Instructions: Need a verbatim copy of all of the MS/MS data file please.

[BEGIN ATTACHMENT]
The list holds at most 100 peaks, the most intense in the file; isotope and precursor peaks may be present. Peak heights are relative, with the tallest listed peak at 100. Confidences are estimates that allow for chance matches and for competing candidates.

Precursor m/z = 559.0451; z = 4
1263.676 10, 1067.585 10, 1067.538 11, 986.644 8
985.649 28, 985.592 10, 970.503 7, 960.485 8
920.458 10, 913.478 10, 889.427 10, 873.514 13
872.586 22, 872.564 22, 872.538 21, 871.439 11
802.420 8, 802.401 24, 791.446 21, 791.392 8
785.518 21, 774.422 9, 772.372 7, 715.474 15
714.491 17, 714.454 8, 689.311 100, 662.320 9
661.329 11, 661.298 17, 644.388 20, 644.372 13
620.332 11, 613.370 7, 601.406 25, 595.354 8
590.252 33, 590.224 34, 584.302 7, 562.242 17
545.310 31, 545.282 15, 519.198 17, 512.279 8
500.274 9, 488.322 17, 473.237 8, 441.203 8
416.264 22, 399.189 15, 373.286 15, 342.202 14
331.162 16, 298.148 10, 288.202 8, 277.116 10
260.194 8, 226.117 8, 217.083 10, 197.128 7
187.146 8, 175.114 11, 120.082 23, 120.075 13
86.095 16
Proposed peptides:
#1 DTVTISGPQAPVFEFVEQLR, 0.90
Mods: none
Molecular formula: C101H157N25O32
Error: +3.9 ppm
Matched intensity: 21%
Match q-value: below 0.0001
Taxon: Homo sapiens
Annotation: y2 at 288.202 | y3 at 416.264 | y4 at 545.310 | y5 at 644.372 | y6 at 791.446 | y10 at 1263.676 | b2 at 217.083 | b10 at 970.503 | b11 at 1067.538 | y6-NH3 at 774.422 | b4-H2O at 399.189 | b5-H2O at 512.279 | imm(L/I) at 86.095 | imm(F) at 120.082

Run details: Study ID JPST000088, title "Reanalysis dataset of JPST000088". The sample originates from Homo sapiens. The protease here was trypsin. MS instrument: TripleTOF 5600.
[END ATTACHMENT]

The list holds at most 100 peaks, the most intense in the file; isotope and precursor peaks may be present. Peak heights are relative, with the tallest listed peak at 100. Confidences are estimates that allow for chance matches and for competing candidates.

Precursor m/z = 559.0451; z = 4
1263.676 10, 1067.585 10, 1067.538 11, 986.644 8
985.649 28, 985.592 10, 970.503 7, 960.485 8
920.458 10, 913.478 10, 889.427 10, 873.514 13
872.586 22, 872.564 22, 872.538 21, 871.439 11
802.420 8, 802.401 24, 791.446 21, 791.392 8
785.518 21, 774.422 9, 772.372 7, 715.474 15
714.491 17, 714.454 8, 689.311 100, 662.320 9
661.329 11, 661.298 17, 644.388 20, 644.372 13
620.332 11, 613.370 7, 601.406 25, 595.354 8
590.252 33, 590.224 34, 584.302 7, 562.242 17
545.310 31, 545.282 15, 519.198 17, 512.279 8
500.274 9, 488.322 17, 473.237 8, 441.203 8
416.264 22, 399.189 15, 373.286 15, 342.202 14
331.162 16, 298.148 10, 288.202 8, 277.116 10
260.194 8, 226.117 8, 217.083 10, 197.128 7
187.146 8, 175.114 11, 120.082 23, 120.075 13
86.095 16
Proposed peptides:
#1 DTVTISGPQAPVFEFVEQLR, 0.90
Mods: none
Molecular formula: C101H157N25O32
Error: +3.9 ppm
Matched intensity: 21%
Match q-value: below 0.0001
Taxon: Homo sapiens
Annotation: y2 at 288.202 | y3 at 416.264 | y4 at 545.310 | y5 at 644.372 | y6 at 791.446 | y10 at 1263.676 | b2 at 217.083 | b10 at 970.503 | b11 at 1067.538 | y6-NH3 at 774.422 | b4-H2O at 399.189 | b5-H2O at 512.279 | imm(L/I) at 86.095 | imm(F) at 120.082

Run details: Study ID JPST000088, title "Reanalysis dataset of JPST000088". The sample originates from Homo sapiens. The protease here was trypsin. MS instrument: TripleTOF 5600.